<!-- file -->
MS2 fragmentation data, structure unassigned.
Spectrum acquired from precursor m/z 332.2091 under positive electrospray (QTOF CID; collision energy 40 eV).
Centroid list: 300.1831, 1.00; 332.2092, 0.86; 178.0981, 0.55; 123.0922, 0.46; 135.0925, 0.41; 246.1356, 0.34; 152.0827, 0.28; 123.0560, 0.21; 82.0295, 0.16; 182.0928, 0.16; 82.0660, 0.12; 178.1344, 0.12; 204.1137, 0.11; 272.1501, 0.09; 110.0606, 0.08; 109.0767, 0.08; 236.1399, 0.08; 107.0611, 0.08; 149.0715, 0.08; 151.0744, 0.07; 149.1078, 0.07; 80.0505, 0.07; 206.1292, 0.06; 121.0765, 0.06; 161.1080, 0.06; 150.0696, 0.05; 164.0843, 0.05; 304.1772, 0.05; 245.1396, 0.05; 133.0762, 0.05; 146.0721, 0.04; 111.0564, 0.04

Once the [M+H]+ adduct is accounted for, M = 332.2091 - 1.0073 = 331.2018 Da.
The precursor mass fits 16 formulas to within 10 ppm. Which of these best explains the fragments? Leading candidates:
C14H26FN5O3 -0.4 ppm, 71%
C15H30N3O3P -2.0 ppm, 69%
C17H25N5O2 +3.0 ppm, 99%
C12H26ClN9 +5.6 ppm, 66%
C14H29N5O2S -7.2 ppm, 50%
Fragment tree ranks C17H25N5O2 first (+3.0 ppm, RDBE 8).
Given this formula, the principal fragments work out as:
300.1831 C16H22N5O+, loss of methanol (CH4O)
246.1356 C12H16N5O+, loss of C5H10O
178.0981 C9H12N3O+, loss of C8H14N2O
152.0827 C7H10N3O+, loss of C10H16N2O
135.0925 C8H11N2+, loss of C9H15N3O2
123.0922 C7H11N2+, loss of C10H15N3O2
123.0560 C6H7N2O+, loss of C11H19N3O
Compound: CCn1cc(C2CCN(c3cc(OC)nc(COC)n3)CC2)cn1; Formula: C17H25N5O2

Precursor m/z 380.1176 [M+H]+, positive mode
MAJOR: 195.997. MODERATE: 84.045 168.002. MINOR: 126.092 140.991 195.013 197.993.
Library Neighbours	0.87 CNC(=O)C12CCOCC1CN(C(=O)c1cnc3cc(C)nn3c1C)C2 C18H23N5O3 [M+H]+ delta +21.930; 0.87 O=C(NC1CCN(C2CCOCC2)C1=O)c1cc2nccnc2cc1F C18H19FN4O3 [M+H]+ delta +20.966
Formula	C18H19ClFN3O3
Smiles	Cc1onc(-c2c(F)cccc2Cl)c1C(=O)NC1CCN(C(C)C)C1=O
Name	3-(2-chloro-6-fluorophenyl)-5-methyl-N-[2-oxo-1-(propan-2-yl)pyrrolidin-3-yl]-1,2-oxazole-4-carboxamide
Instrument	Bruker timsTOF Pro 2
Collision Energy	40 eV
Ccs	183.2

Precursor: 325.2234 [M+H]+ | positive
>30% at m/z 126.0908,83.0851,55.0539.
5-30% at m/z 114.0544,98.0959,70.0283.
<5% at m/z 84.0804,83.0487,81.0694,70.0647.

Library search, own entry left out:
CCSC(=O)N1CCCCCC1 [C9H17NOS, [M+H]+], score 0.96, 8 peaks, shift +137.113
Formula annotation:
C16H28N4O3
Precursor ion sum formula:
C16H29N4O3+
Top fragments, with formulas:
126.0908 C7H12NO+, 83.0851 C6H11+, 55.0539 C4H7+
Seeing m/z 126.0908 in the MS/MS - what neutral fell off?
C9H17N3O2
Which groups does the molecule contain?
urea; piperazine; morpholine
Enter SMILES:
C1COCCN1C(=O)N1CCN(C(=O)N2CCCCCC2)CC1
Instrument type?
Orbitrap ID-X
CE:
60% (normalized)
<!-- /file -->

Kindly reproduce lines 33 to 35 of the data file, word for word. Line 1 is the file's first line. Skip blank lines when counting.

<5% at m/z 84.0804,83.0487,81.0694,70.0647.

Library search, own entry left out:
CCSC(=O)N1CCCCCC1 [C9H17NOS, [M+H]+], score 0.96, 8 peaks, shift +137.113